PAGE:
The aim of remuneration packages is to align the interests of the shareholders with those of the directors this is known as goal congruence. In order to analyse if this is taking place I have created a graph representing the % changes in these 3 variables year on year. What this graph does not tell us though and that Appendix 2 does is that in 1999 the share value was high for the majority of the year (inline with the high profits) but then in the last quarter of the year and into the next half of 2000 the share value plummeted considerably (inline with the profits) until the second half of 2001 where it began to pick up again (the profits did not begin to increase again but this could be to do with the companies expansion programme).
Therefore because of this you would expect the director’s salaries be high in 1999 and then during 2000 not to increase at all due to the poor performance; instead what happened is that even when the businesses financial situation was decreasing the directors were still given larger remuneration packages. This shows that during this time at Hanson PLC goal congruence was not being achieved.
After reviewing the annual report there do not appear to be any differences in the types of share available on the market – however because the Hanson PLC shares are on 3 different stock markets across the globe’ depending on which market you are trading in will decide what you are entitled to. Therefore Hanson PLC shares on the American Stock Market are equivalent to 5 ordinary shares as found in the Australian and UK stock markets. As the table in Appendix 6 illustrates the total number of Hanson PLC shares in circulation comes to 735,162,855. Therefore at the current market price of 265p the Total Market Capitalisation of the company comes to ,948,181,566.
As detailed in the annual report there are several shareholders who hold more than 3% of the shares in the company and therefore are classed as being significant shareholders within the company. A detailed summary of exactly how many shares are held by each of these institutions is shown in Appendix 6. A summary of this information and the % held by each of these groups in comparison with the total number of share holders is illustrated below.
Image 4 – Pie Chart representing the breakdown of shares within Hanson PLC Source Data in Appendix 6 A breakdown of the amount of shares held by the directors within Hanson PLC is detailed in Appendix 5, none of the directors are classed as significant shareholders as even when placed together their total power over the business only comes to 0.08%. The following three graphs represent changes in the business over the past 5 years from which I hope to identify if the directors of Hanson PLC have met their objective and ‘maximised the wealth of the shareholders’ as described by A Berle and G Means.
The first of these represents the dividends paid over the 5 years. If we look at this graph we can see that these have risen steadily over the 5 year period and so as increased dividends are one of the sources of increased profits to the shareholder this graph would point to the idea that the directors have maximised the profits of the shareholder over that time. The question is if these amounts of dividends are in line with the profits, how much money has been put back into the business etc? This is something I will look at in Image 7.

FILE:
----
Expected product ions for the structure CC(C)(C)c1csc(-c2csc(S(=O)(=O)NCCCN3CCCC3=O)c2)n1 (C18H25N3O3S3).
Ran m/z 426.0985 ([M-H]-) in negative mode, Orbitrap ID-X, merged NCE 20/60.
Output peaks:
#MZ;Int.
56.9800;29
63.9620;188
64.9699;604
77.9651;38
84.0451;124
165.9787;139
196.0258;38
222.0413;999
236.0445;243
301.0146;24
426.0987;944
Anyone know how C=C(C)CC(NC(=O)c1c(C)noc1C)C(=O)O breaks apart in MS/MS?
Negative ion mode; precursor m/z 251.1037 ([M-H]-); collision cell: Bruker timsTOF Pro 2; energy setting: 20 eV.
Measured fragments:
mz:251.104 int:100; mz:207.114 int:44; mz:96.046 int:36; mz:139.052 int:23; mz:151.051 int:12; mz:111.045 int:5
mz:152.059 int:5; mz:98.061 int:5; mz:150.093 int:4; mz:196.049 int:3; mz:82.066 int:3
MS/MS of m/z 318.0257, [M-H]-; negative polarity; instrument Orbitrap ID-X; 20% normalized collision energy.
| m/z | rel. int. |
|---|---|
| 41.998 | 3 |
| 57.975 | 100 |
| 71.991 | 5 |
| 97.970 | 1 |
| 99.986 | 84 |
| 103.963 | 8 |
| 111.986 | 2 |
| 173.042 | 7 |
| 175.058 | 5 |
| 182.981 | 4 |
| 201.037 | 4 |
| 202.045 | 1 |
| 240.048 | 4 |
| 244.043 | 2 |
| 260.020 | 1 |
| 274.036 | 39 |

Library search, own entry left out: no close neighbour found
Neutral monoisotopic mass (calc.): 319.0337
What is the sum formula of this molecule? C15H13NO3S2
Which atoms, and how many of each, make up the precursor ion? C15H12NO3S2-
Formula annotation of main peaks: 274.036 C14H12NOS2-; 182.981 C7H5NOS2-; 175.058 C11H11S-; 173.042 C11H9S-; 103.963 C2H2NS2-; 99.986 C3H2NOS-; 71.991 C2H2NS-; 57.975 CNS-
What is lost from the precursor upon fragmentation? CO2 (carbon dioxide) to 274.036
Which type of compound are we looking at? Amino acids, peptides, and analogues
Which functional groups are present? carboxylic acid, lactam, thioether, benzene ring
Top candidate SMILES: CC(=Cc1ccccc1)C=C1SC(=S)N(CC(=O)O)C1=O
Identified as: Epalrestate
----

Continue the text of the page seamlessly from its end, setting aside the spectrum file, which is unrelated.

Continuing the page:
Image 5 – A Graph Representing the Change in Dividend Value’s over the period 1997 – 2001 The second graph represents how the share has performed in line with the FTSE 100 as the second source of shareholder profit is through the increase in share value to later be sold on to other shareholders at a profit. The graph shows us that over the 5 year period the share has moved up and down in line with the FTSE 100 which shows us that the company is Market Specific and will be effected by changes in the market rather than just the companies own decisions.
Therefore as the FTSE 100 will represent changes in inflation in order for the share value of Hanson to be classed as profitable it has to be higher that that of the FTSE 100 average, and it is. As the graph shows the share has risen significantly in price over the past 5 years above the level which the FTSE 100 has and therefore this points towards the fact that the directors have maximised the shareholders wealth as they have increased the share value.
Image 6 – Graph Representing the Change of Hanson PLC’s Share Value over the past 5 years in comparison with the FTSE 100. Finally the third graph will tell us if increases in the dividend value are in line with the profits. As if the increase in profits is larger than the increase in dividends then the share holder might begin to ask why they haven’t seen a larger proportion of the profits. Instead after reviewing this graph it shows us that profits in the company have been reduced significantly (this could be to do with the companies recent expansion programme which would result in increased share value’s which I identified previously); and yet the dividend value’s have still risen by 2p per share over the 5 years.
This may not seem much but with 735,162,855 shares in circulation this is the equivalent to 14,703,257. Image 7 – A Graph Representing the Change in Hanson PLC’s Profit Before Tax over the period 1997 – 2001 Therefore in conclusion it can be seen that over the last 5 years the directors have increased dividends even though profits are reduced, and have increased share value and therefore have met all criteria in their aim of ‘maximising the wealth of the shareholders’.